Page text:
The swarm

    “There seems to be an angry swarm of bees on our street. Not sure if a hive went rogue. Be careful,” the mass email read.

    I hoped that the swarm would stay put until I got home, and hoped even more that it would be located somewhere accessible. One of the easiest ways a beekeeper can expand her operation is to capture a swarm; a starter colony with a laying queen and enough workers to re-establish itself readily if transferred to an empty hive.

    Honeybees swarm because for one reason or another, living in their current location has become untenable. Most commonly this is because the colony has become too large to be contained in the amount of space available to it. When this happens the bees raise a new queen, and when she hatches the old queen leaves with about half of the workers. The process is fascinating; here’s a beautiful explanation of how and why it happens.

    Although swarms look menacing, this is the time when bees are most docile. They have no brood to protect or honey to defend from robbers. In the center of the swarm the precious queen is protected by thousands of workers who surround her while scout bees make forays into nearby territory, looking for a new home.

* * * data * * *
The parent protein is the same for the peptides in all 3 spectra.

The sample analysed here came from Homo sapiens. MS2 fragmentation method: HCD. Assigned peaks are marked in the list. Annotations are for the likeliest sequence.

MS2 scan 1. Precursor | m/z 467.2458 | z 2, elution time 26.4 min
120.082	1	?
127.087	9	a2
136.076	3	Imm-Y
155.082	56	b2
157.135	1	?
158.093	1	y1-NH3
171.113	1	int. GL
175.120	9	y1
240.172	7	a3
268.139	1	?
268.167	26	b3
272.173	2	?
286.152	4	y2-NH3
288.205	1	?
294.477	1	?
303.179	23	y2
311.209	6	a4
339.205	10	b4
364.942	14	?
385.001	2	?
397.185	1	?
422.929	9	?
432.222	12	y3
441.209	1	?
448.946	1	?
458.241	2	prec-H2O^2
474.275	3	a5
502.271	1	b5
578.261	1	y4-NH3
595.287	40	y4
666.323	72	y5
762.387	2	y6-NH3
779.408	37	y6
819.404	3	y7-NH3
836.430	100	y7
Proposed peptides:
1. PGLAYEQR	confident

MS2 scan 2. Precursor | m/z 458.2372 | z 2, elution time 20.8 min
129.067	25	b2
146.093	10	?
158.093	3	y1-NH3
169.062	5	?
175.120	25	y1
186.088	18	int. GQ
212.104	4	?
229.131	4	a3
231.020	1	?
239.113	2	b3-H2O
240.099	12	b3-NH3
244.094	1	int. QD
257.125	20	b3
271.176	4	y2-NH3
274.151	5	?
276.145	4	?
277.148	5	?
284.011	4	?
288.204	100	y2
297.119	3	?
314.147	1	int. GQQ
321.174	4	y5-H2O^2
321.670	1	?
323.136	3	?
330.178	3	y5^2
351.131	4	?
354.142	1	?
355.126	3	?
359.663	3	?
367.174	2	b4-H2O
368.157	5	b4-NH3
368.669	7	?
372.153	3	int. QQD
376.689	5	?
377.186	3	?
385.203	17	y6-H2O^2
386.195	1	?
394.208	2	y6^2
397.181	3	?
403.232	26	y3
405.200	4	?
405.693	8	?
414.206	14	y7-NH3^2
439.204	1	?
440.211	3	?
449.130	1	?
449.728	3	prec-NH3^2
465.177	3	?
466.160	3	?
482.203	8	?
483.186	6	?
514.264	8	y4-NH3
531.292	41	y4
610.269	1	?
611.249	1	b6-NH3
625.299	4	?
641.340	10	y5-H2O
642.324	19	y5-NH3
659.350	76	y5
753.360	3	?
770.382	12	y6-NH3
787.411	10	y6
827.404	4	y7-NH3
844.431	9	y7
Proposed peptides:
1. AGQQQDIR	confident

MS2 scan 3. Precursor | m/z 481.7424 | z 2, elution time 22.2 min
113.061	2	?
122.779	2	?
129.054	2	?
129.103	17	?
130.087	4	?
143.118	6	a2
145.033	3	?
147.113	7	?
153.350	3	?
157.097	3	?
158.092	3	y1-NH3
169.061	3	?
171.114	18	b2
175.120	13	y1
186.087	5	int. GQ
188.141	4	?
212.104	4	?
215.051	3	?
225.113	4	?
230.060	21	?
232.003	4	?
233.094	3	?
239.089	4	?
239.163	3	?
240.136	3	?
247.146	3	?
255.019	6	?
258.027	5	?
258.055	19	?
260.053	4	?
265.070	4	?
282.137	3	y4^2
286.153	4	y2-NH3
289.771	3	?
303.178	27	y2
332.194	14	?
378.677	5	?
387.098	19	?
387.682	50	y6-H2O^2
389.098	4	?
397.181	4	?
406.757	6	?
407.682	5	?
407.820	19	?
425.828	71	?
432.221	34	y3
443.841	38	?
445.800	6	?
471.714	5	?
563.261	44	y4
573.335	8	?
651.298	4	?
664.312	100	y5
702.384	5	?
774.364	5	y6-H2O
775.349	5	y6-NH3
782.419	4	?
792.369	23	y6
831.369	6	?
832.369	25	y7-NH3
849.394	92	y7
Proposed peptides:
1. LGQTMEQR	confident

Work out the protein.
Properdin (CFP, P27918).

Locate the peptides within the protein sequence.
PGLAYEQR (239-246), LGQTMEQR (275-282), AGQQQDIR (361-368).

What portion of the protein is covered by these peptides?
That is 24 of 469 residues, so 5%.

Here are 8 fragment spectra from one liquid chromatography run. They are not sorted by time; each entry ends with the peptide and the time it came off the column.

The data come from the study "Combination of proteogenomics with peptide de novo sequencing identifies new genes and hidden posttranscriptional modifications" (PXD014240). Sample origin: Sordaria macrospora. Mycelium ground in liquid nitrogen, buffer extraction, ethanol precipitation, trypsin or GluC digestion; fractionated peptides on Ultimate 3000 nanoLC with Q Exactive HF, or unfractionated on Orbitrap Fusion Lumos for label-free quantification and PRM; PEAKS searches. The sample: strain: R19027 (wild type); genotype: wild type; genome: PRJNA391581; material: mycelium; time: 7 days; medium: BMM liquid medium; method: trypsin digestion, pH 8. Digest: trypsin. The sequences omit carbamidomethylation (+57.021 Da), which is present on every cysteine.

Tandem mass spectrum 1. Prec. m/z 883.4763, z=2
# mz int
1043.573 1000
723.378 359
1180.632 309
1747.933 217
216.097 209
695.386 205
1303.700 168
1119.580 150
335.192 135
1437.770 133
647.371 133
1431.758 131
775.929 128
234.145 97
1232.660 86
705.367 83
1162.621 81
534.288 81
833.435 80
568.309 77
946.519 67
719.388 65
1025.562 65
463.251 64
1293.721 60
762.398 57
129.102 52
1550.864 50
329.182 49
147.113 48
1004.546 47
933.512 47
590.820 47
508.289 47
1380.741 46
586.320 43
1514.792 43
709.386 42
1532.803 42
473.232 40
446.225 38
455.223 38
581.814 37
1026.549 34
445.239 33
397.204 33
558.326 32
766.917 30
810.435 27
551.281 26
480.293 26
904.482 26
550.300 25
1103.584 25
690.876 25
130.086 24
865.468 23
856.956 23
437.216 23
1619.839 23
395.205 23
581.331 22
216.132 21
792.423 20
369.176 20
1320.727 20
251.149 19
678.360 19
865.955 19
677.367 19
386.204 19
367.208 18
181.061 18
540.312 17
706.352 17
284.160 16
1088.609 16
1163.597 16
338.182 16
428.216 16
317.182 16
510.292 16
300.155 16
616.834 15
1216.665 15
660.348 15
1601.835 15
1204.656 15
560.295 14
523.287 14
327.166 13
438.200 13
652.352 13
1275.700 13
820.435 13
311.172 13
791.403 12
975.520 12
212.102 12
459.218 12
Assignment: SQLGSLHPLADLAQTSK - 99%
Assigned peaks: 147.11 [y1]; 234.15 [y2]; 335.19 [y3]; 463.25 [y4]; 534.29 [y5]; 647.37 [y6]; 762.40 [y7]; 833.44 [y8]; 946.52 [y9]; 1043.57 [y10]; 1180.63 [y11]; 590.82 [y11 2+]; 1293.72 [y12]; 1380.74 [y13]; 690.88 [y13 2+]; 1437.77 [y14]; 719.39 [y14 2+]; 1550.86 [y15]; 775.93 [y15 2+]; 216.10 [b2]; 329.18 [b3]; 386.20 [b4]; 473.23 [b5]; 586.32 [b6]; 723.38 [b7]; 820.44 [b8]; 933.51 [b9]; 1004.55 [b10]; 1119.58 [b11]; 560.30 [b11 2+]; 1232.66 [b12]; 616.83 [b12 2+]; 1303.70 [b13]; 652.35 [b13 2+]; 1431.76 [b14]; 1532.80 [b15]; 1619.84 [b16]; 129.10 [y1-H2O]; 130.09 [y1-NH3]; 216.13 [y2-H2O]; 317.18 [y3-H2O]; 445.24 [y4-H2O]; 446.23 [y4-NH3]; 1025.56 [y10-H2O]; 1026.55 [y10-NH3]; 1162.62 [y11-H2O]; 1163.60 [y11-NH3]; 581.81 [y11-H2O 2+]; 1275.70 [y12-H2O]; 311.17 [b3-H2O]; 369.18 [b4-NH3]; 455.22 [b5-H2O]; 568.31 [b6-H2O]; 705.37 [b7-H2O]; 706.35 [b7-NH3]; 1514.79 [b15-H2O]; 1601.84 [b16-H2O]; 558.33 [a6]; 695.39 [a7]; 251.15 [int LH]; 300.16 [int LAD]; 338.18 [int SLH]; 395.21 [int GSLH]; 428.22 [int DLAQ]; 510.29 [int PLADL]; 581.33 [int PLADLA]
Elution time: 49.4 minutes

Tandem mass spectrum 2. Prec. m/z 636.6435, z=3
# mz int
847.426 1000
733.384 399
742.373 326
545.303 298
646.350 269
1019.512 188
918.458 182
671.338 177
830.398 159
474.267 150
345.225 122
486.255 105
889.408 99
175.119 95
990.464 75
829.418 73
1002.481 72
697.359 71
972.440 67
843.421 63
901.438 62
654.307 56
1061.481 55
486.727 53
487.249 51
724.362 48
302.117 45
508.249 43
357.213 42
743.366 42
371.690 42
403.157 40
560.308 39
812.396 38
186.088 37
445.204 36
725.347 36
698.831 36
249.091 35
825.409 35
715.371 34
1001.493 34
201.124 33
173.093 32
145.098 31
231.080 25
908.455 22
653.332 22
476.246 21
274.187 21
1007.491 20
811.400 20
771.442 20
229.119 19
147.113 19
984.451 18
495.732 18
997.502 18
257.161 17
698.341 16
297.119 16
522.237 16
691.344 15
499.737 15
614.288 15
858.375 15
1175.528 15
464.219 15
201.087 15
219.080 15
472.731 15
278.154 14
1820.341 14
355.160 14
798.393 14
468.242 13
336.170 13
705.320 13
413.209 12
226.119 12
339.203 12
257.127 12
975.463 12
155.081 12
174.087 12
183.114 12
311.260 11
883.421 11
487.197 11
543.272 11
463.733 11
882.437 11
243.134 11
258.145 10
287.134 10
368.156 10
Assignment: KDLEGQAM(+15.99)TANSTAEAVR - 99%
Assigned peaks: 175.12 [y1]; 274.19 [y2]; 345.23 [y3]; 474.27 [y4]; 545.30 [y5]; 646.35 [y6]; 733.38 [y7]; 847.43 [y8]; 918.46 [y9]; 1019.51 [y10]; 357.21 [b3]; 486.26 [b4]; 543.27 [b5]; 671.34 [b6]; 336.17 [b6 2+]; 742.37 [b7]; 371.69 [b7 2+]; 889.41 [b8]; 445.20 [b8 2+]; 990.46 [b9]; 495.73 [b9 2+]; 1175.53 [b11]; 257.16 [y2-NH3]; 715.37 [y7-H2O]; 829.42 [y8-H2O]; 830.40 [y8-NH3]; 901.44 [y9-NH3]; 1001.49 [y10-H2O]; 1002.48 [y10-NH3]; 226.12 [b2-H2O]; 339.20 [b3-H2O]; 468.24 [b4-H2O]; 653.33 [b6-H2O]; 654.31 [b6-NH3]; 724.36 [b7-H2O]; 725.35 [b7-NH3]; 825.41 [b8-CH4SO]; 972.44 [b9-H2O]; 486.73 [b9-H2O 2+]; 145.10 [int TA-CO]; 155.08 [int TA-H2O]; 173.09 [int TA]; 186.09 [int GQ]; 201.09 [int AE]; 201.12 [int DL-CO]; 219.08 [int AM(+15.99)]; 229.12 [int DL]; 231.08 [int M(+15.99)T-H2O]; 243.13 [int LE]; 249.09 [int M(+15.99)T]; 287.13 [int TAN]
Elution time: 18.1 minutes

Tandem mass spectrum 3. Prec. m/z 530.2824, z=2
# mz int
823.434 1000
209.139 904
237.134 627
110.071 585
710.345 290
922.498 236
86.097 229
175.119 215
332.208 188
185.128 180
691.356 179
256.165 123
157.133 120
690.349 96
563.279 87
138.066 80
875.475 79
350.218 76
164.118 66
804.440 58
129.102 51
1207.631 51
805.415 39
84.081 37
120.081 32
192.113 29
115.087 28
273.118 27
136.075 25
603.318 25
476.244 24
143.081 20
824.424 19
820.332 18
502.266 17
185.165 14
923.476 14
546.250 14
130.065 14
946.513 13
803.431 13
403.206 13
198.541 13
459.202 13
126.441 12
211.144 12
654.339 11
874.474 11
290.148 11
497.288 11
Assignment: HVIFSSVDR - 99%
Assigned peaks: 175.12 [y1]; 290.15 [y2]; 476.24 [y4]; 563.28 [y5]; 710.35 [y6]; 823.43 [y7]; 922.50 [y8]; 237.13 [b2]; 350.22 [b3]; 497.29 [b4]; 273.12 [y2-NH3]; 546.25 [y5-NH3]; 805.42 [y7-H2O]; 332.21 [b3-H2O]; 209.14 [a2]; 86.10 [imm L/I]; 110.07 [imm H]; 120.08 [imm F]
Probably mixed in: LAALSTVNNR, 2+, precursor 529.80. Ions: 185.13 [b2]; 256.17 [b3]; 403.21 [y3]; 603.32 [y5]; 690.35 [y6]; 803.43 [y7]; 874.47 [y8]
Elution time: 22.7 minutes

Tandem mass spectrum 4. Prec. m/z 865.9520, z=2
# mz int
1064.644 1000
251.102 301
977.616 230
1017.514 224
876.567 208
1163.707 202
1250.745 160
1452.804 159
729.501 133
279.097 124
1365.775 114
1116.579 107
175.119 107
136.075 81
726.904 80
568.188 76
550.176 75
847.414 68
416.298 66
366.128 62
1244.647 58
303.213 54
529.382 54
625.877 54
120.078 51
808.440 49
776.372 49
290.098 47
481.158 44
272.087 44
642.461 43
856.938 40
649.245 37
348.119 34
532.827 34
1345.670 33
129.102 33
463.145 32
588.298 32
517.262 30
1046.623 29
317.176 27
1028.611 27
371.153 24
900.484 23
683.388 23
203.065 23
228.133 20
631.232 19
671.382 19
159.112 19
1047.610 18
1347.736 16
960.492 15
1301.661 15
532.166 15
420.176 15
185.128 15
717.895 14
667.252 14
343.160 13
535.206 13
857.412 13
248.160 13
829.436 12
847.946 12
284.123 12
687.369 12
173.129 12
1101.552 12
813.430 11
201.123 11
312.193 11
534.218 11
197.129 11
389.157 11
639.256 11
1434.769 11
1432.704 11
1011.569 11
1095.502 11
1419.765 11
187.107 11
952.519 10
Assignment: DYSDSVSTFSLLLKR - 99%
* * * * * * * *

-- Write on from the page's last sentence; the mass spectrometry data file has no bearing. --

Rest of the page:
The swarm in my neighborhood was in the wrong place to be captured, high up on the trunk of an oak tree. And it’s probably just as well. Here’s what old-time beekeepers say about swarms:

    A swarm in May is worth a load of hay; a swarm in June is worth a silver spoon; but a swarm in July is not worth a fly.

    This is because when a colony divides the bees that leave go forth empty handed. By this point in the summer there isn’t much time to collect enough food and create enough new bees for a start-up colony to make it through the winter. It’s rare for bees even to swarm this late in the season. Perhaps this indicates that it wasn’t overcrowding but some external force that made this hive perform a last-ditch Hail Mary swarm.

    As the bees moved on, so did we. The day after the swarm was spotted we were on to the next incident, involving an unfamiliar gentleman lugging a commercial-sized can of beef stew door to door, wanting to use your can opener. What was this guy’s game? The neighbors were all abuzz.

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